This year has been a banner one for weed wins, with California, Massachusetts, and Nevada approving recreational marijuana initiatives on Election Night. As pop culture and public opinion shift pot consumption into a more positive—or at least, less overtly propagandist—light, the majority of U.S. adults say they believe marijuana should be made legal. But for those who don’t believe people should spend their lives in jail over a plant, there’s still more progress to be made. We checked out the Marijuana Policy Project’s policy map to find the 18 worst states for stoners, from Draconian marijuana legislation to disproportionate punishment for tokers based on race:
Last year, Idaho Legislature approved a bill that would have protected its seriously ill residents from being convicted for possessing medical marijuana oils with very low amounts of THC. Unfortunately, Gov. Butch Otter vetoed the bill.
Under current Idaho law, an individual charged with possession of up to an ounce of marijuana faces a year in jail and/or up to a $1,000 fine … According to the ACLU, black Idahoans are over two and half times more likely to be arrested for possession than their white neighbors.
3. South Dakota
South Dakota has some of the nation’s harshest marijuana laws, with possession of just a small amount carrying a potential penalty of one year in jail and a $2,000 fine. Additionally, possession of any amount of hash or concentrates is “a felony, punishable by up to five years in prison and a fine of up to $10,000.”
Even more alarmingly, individuals who have consumed marijuana elsewhere are also subject to this penalty if they test positive for past use—even if they consumed marijuana in a state where it was legal. South Dakota appears to be the only state with such an “internal possession” law.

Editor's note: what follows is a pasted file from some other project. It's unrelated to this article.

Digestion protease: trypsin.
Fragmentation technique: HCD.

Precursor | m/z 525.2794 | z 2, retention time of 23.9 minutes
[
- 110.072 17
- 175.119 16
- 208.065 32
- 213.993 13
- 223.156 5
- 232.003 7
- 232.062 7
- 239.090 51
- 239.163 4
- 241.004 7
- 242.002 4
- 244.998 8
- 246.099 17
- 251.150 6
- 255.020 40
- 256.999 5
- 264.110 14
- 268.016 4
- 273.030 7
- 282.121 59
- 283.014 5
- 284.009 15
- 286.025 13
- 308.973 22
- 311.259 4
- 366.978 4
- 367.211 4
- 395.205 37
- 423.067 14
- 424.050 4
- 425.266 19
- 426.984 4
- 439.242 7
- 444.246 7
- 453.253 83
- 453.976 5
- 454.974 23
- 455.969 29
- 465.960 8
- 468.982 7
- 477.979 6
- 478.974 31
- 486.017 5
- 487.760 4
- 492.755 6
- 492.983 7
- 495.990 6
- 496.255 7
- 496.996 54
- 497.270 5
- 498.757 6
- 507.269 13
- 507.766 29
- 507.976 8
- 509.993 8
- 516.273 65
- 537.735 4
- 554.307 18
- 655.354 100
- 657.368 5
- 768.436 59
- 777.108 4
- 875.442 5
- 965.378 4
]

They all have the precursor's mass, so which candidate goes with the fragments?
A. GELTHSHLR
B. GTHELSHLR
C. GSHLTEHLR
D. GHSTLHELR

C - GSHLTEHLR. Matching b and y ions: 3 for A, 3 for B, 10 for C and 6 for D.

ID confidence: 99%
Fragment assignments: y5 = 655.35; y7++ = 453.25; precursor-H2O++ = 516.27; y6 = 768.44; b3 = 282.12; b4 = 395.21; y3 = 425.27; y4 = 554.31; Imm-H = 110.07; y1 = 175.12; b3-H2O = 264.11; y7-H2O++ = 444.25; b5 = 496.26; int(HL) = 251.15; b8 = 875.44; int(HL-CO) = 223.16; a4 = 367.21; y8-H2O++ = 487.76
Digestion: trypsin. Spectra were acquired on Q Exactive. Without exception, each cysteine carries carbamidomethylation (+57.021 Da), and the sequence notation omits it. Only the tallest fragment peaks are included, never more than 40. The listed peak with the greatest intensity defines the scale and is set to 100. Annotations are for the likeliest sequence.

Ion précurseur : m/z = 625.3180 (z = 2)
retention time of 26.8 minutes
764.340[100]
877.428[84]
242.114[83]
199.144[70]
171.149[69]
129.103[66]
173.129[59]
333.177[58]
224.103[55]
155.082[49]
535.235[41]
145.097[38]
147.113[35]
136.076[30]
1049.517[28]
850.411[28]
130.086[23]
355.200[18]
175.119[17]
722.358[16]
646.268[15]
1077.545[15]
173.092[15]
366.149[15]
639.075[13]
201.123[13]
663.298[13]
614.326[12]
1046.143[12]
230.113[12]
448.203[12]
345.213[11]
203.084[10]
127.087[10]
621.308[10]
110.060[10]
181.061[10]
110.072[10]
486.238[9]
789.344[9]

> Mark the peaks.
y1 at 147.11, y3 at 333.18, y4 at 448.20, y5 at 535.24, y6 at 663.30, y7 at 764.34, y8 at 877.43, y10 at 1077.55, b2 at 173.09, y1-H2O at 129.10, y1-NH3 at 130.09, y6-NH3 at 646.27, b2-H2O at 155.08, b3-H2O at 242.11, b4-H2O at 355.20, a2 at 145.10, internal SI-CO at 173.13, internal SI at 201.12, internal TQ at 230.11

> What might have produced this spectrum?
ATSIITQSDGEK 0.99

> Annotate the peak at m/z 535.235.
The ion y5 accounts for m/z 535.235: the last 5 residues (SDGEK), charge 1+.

The ACLU found that South Dakota was among the top 10 states for racial disparity in marijuana possession arrest rates. Despite people of all races using marijuana at very similar rates, black people in South Dakota are nearly 4.8 times more likely than white people to be arrested for marijuana possession.
Under current Utah law, possession of as little as an ounce or less of marijuana can result in a six-month jail sentence. Unfortunately, minority and low-income communities in Utah are disproportionately the ones who face these archaic penalties. The ACLU recently found that black Utahans are more than 3.75 times as likely to get arrested for marijuana possession as their white neighbors.
This year, there was legislation introduced to legalize marijuana, but that bill and other proposals failed to pass through the committee process. Currently, an individual in Wisconsin convicted of possession of less than an ounce of marijuana faces a sentence of up to six months in jail and a fine of up to $1,000.
An October 2016 poll found that 73% of Indiana voters support creating a medical marijuana program in the state, but the Indiana General Assembly concluded its 2016 session without making progress on a single marijuana bill.
Indiana has some of the most Draconian marijuana penalties in the country. Possession of even a single joint is punishable by up to a year of incarceration and a fine of up to $5,000. Sadly, almost 90% of all reported burglaries, including home invasions, and over 85% of all motor vehicle thefts go unsolved, according to the state-based reports from Indiana state law enforcement to the FBI for the year 2012. During the same year, law enforcement devoted valuable time and resources to either arresting or citing over 9,000 individuals for marijuana-related offenses, 86% of which were for possession.
African Americans often bear the brunt of unfair enforcement of marijuana prohibition policies, and in Indiana, they’re over three times more likely to be arrested for possession of marijuana than their white counterparts.
Third and subsequent convictions for the possession of marijuana used to be felonies, punishable by one to six years in prison and a fine of up to $3,000. But in 2016, the Tennessee legislature reduced that penalty to a misdemeanor, so people convicted of non-violent possession of most drugs will no longer suffer the stigma of a life-long felony record.